1. Assessment, marking & feedback: Dylan Wiliam & Daisy Christodoulou 2. Behaviour: Tom Bennett & Jill Berry 3. Classroom talk and questioning: Martin Robinson & Doug Lemov 4. Learning myths: David Didau & Pedro de Bruyckere 5. Motivation: Nick Rose & Lucy Crehan 6. Psychology and memory: Paul Kirschner & Yana Weinstein 7. SEN: Jarlath O'Brien & Maggie Snowling 8. Technology: Jose Picardo & Neelam Parmar 9. Reading and literacy: Alex Quigley & Dianne Murphy
Carl Hendrick is the head of learning and research at Wellington College where he teaches English. He is also completing a PhD at King's College London. He has taught for several years in both the state and independent sectors where has worked on several cross sectoral collaborations and is a co-director of the Telegraph Festival of Education. In 2014 he established the Wellington Learning and Research Centre. Among the many projects he is leading is a two year collaboration with Harvard Graduate School of Education faculty evaluating Growth Mindsets and student self efficacy. He tweets in a personal capacity at @C_Hendrick.Robin Macpherson is Head of Professional Learning at Wellington College. He has been a Head of History for seven years at both Repton Dubai and Wellington. He has been an examiner for SQA, Edexcel and currently the IBO. He teaches summer schools for OSC at Cambridge and has co-authored the CIE IGCSE History textbook which will be published by CUP in 2016. He also leads the WC Peace and Conflict Institute and as Head of Professional Learning organises the Daily Telegraph Festival of Education. His Twitter handle is @RJAMWC.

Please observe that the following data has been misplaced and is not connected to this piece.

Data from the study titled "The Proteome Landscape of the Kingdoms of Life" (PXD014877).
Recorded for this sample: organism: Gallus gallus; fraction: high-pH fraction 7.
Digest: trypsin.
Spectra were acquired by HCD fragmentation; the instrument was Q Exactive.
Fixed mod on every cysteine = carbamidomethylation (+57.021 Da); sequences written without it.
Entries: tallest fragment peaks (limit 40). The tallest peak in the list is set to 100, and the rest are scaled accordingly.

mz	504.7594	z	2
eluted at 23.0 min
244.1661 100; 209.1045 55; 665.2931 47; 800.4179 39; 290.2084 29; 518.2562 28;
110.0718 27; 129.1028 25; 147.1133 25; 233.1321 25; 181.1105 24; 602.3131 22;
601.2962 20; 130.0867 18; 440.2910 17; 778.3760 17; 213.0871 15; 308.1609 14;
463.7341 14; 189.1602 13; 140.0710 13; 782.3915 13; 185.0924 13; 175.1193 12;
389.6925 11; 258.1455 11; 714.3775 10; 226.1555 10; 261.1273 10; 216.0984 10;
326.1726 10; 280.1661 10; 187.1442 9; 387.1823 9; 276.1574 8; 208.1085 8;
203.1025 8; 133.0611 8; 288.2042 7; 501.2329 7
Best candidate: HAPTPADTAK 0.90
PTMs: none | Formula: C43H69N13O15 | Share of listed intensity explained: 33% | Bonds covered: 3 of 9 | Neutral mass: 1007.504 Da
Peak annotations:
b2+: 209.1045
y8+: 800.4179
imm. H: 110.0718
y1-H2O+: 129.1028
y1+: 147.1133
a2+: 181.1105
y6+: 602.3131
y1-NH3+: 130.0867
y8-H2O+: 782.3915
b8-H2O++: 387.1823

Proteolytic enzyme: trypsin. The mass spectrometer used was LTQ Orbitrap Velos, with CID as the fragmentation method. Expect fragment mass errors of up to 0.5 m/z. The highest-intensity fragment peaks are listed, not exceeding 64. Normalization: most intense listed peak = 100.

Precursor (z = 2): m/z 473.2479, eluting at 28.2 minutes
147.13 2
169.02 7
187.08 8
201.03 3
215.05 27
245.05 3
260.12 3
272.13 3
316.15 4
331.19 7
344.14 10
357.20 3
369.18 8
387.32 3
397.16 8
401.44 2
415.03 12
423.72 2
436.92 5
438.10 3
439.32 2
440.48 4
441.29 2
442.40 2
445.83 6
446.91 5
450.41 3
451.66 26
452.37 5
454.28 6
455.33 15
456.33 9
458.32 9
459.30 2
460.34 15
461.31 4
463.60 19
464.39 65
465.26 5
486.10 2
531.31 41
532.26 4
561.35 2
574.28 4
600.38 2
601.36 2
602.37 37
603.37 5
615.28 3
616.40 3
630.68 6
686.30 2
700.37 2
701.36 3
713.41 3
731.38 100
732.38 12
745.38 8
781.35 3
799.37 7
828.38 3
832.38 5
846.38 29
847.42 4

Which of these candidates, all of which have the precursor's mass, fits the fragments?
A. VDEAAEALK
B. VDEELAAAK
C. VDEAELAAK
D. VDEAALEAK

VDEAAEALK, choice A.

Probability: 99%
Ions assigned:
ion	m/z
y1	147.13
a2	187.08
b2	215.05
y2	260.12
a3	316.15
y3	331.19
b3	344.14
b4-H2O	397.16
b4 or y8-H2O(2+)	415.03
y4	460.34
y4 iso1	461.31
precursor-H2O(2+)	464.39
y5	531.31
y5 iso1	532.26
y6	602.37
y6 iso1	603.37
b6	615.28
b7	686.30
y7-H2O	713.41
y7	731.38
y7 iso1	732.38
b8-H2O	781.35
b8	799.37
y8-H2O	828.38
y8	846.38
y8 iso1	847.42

This book is marvellous. It's all too easy for those of us fascinated by thinking, emotion, and motivation to get caught up in lovely theories about these processes. What Does This Look Like in the Classroom? brings us back to reality to focus on the classroom utility of education research, and offers practical applications for teachers and administrators. --Professor Dan Willingham, University of Virginia I read a great many education books. I love the ones that ask the right questions to make me think and challenge my own views. BINGO! Without doubt this book focuses on the questions that we all need to answer; anyone that can influence practice in their school must read this. Quite simply this book will be a big driver to improving my school and I will never become a victim of the Abilene paradox again. --Vic Goddard, Head of Passmores Academy There are no panaceas or silver bullets for what works in classroom. There is however, sound research that gives us all at least the starting point to consider and develop our own practice. Carl and Robin provide you with access to a lot of this and then point you in the direction of even more. Great read, practical and informative. --George Gilchrist